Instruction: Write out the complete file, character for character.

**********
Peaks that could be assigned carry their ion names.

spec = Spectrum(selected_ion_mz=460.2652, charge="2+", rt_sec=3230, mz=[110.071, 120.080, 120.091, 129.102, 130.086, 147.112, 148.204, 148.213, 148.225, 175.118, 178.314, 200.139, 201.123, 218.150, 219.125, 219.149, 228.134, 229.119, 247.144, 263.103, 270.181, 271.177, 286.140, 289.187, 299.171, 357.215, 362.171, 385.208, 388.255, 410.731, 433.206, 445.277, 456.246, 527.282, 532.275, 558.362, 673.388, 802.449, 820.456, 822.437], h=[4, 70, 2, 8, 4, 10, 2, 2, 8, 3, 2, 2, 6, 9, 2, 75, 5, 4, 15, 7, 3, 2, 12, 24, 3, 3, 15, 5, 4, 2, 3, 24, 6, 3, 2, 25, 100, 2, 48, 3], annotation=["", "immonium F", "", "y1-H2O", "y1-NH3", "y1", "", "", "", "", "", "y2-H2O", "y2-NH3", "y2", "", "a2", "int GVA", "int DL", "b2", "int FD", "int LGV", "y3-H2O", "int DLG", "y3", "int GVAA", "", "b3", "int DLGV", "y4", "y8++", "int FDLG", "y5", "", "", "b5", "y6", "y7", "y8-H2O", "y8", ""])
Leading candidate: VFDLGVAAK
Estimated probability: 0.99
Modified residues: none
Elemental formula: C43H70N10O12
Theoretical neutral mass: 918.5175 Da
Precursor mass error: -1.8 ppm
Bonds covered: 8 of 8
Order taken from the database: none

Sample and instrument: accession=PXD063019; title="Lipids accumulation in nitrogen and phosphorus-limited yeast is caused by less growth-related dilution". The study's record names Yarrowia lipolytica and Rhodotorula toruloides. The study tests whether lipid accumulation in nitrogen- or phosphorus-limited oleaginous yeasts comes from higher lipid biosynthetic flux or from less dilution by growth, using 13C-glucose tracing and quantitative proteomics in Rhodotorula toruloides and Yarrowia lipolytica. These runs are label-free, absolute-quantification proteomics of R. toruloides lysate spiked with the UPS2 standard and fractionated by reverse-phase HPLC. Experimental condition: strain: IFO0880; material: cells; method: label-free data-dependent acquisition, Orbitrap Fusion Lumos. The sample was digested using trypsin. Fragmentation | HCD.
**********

Peaks that could be assigned carry their ion names.

spec = Spectrum(selected_ion_mz=460.2652, charge="2+", rt_sec=3230, mz=[110.071, 120.080, 120.091, 129.102, 130.086, 147.112, 148.204, 148.213, 148.225, 175.118, 178.314, 200.139, 201.123, 218.150, 219.125, 219.149, 228.134, 229.119, 247.144, 263.103, 270.181, 271.177, 286.140, 289.187, 299.171, 357.215, 362.171, 385.208, 388.255, 410.731, 433.206, 445.277, 456.246, 527.282, 532.275, 558.362, 673.388, 802.449, 820.456, 822.437], h=[4, 70, 2, 8, 4, 10, 2, 2, 8, 3, 2, 2, 6, 9, 2, 75, 5, 4, 15, 7, 3, 2, 12, 24, 3, 3, 15, 5, 4, 2, 3, 24, 6, 3, 2, 25, 100, 2, 48, 3], annotation=["", "immonium F", "", "y1-H2O", "y1-NH3", "y1", "", "", "", "", "", "y2-H2O", "y2-NH3", "y2", "", "a2", "int GVA", "int DL", "b2", "int FD", "int LGV", "y3-H2O", "int DLG", "y3", "int GVAA", "", "b3", "int DLGV", "y4", "y8++", "int FDLG", "y5", "", "", "b5", "y6", "y7", "y8-H2O", "y8", ""])
Leading candidate: VFDLGVAAK
Estimated probability: 0.99
Modified residues: none
Elemental formula: C43H70N10O12
Theoretical neutral mass: 918.5175 Da
Precursor mass error: -1.8 ppm
Bonds covered: 8 of 8
Order taken from the database: none

Sample and instrument: accession=PXD063019; title="Lipids accumulation in nitrogen and phosphorus-limited yeast is caused by less growth-related dilution". The study's record names Yarrowia lipolytica and Rhodotorula toruloides. The study tests whether lipid accumulation in nitrogen- or phosphorus-limited oleaginous yeasts comes from higher lipid biosynthetic flux or from less dilution by growth, using 13C-glucose tracing and quantitative proteomics in Rhodotorula toruloides and Yarrowia lipolytica. These runs are label-free, absolute-quantification proteomics of R. toruloides lysate spiked with the UPS2 standard and fractionated by reverse-phase HPLC. Experimental condition: strain: IFO0880; material: cells; method: label-free data-dependent acquisition, Orbitrap Fusion Lumos. The sample was digested using trypsin. Fragmentation | HCD.